Gov. Brown introduces revised California budget

May 14, 2013

Gov. Jerry Brown unveiled a revised state budget proposal today, one that’s lower than was projected earlier this year. He’s also cautioning against new spending, which the New York Times reports is “disappointing to Democratic lawmakers who had hoped that rising state tax revenues would finance social programs after years of austerity.”

“The revised budget of $96.4 billion for the next fiscal year – a $1.3 billion reduction in spending, compared with the $97.7 billion plan announced in January – includes increased spending for education. Schools will benefit from a temporary tax increase on the wealthy that the voters approved last fall; the tax, approved under Proposition 30, helped the state close its chronic budget deficit.”
The entire revised budget proposal can be read online here.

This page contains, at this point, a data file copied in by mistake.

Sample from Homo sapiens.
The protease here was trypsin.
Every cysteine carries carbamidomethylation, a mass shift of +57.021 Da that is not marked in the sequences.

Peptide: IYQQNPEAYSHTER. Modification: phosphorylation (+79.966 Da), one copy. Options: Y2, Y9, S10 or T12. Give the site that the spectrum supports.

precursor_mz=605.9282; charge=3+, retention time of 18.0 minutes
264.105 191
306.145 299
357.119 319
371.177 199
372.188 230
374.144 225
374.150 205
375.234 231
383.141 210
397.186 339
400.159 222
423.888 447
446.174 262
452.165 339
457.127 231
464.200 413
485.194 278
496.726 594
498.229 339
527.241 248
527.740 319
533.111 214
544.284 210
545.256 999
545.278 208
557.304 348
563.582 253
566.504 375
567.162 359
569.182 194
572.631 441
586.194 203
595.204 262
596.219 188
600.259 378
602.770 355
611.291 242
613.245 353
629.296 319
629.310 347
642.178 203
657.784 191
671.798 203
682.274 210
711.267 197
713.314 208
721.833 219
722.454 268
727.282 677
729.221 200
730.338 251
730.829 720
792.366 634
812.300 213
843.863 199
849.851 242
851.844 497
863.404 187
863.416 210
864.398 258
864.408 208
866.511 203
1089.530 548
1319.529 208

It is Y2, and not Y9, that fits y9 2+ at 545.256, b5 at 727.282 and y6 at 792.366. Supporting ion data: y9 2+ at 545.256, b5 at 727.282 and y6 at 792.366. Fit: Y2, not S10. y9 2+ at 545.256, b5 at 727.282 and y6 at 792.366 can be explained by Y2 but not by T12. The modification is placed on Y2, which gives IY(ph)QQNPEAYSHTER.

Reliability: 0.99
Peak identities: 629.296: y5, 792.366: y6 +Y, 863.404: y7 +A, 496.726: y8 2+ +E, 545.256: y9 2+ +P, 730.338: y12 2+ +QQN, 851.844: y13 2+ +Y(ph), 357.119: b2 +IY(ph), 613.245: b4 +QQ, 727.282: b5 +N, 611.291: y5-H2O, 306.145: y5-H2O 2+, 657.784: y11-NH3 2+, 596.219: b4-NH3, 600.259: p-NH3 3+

Why the revision now? Well, as Karen Weise of Bloomberg Businessweek explains:
“In California, the governor first proposes a budget in January, and then updates it in what’s called the “May Revise,” with is based on new revenue and economic outlooks. The legislature then has until June 15 to pass a final budget that the governor will sign. Brown’s “May Revise” trims spending slightly, from $97.7 billion in the January proposal down to $96.4 billion now. He did this in part because the federal government didn’t extend the 2 percent payroll tax reduction that expired in January and he doesn’t want the state to bank on income that won’t be there later.”
Though the new budget revision focuses on education and paying down state debts, it leaves many of the state’s other problems unaddressed. That includes the state’s courts, which have had to drastically cut back on services and hours, which has in turn delayed numerous cases. No extra funding is provided for the court system in Brown’s revision, nor does it include extra funding for the state’s beleaguered prison system, which is fighting court orders to improve care and/or reduce inmate populations.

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